The very first photo of the moon, taken by John William Draper in 1839.
Draper immigrated to the United States from England and became a chemistry professor at NYU. This daguerreotype print was the first of a series of silver platinum plates he shot using a telescope. Draper was also the first person to shoot a portrait in America, a photograph of his sister Dorothy-Catherine . In 1864, he became chairman of the American Photographic Association.
Pair with Ordering the Heavens, a visual history of humanity’s quest to depict the cosmos before telescopes.
Curious how it was done before we had fancy space telescopes? I recommend this slideshow from National Geographic: Milestones in Space Photography, featuring the first shot of the sun, taken by Louis Fizeau and Leon Foucault in 1845:
” If I had a world of my own, everything would be nonesense. Nothing would be what it is, because everything would be what it isn’t. And contrary wise, what is, it wouldn’t be. And what it wouldn’t be, it would. You see? ”
—- Through the Looking Glass, Lewis Carroll.
And now for something completely different: “FALL / WINTER” (same tree, different season edition) This is my first diptic in at least a year. I most definitely hesitated posting this in fear of defiling my purist feed. #seasons #fall #winter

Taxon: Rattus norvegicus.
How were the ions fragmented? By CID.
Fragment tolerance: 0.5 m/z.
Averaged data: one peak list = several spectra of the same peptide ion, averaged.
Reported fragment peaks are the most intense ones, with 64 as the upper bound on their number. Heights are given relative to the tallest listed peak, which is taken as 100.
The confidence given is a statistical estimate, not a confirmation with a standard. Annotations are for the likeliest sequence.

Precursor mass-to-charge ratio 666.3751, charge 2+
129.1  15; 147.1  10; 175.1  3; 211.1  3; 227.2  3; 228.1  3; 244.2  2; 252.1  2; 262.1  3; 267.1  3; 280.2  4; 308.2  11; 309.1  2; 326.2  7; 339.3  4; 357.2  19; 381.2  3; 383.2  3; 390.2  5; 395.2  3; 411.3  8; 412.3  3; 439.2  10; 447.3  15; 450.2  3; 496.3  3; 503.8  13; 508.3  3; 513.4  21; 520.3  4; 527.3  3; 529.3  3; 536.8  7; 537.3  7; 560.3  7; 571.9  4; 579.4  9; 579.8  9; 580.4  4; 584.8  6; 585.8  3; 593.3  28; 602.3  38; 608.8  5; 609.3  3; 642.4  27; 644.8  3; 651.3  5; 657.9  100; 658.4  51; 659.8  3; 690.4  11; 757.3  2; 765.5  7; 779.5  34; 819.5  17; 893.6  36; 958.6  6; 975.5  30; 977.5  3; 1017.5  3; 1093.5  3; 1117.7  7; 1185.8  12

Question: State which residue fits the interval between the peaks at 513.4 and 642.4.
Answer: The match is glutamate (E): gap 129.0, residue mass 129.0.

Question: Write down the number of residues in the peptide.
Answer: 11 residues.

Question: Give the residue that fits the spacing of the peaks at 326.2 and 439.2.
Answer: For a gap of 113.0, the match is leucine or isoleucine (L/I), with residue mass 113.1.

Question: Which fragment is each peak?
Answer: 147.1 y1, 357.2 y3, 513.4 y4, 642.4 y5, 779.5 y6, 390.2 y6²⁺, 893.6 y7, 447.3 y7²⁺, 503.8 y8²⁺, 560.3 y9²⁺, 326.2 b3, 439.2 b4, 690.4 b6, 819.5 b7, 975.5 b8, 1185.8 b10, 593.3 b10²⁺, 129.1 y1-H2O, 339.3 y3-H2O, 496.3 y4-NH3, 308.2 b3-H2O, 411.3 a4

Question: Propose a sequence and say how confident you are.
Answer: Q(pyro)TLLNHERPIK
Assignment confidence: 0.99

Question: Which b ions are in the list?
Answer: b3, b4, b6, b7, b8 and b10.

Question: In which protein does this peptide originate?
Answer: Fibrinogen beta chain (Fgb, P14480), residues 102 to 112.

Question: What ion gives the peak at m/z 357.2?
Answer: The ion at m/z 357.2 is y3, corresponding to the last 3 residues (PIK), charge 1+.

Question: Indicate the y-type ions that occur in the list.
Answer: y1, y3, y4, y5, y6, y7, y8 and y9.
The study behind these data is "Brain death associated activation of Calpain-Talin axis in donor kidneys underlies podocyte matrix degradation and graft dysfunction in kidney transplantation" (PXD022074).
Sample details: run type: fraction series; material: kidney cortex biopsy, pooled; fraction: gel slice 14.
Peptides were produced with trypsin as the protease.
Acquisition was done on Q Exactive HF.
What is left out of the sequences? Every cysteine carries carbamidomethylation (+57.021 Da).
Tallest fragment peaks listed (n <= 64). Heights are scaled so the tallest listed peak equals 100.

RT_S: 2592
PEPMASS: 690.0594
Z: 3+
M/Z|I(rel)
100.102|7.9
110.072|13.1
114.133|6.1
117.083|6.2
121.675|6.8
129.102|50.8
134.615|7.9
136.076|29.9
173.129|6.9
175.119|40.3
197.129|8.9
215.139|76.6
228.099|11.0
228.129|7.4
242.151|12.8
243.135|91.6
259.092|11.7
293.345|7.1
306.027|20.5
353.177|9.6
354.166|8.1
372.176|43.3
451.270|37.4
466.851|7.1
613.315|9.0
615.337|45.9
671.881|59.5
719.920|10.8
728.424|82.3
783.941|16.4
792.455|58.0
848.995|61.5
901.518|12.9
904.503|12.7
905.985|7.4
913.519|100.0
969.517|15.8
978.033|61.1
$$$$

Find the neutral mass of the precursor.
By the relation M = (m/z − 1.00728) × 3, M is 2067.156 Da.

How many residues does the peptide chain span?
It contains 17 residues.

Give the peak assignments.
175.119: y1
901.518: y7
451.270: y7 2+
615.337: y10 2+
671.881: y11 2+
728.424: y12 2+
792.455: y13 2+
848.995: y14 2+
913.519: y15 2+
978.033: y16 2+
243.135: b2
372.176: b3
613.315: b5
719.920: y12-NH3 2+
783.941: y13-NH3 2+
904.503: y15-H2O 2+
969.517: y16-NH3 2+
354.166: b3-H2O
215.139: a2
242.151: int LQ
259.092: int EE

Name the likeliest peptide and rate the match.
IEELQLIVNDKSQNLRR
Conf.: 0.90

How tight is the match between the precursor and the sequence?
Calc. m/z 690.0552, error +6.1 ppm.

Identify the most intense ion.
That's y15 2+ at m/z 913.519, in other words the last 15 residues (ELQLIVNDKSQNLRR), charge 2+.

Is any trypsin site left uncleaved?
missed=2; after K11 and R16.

I got lost in the night, without the light
of your eyelids, and when the night surrounded me
I was born again: I was the owner of my own darkness.
(Translated by Stephen Tapscott)
For decades now in America we have been witnessing a steady and sickening denigration of humanistic understanding and humanistic method. We live in a society inebriated by technology, and happily, even giddily governed by the values of utility, speed, efficiency, and convenience. The technological mentality that has become the American worldview instructs us to prefer practical questions to questions of meaning – to ask of things not if they are true or false, or good or evil, but how they work.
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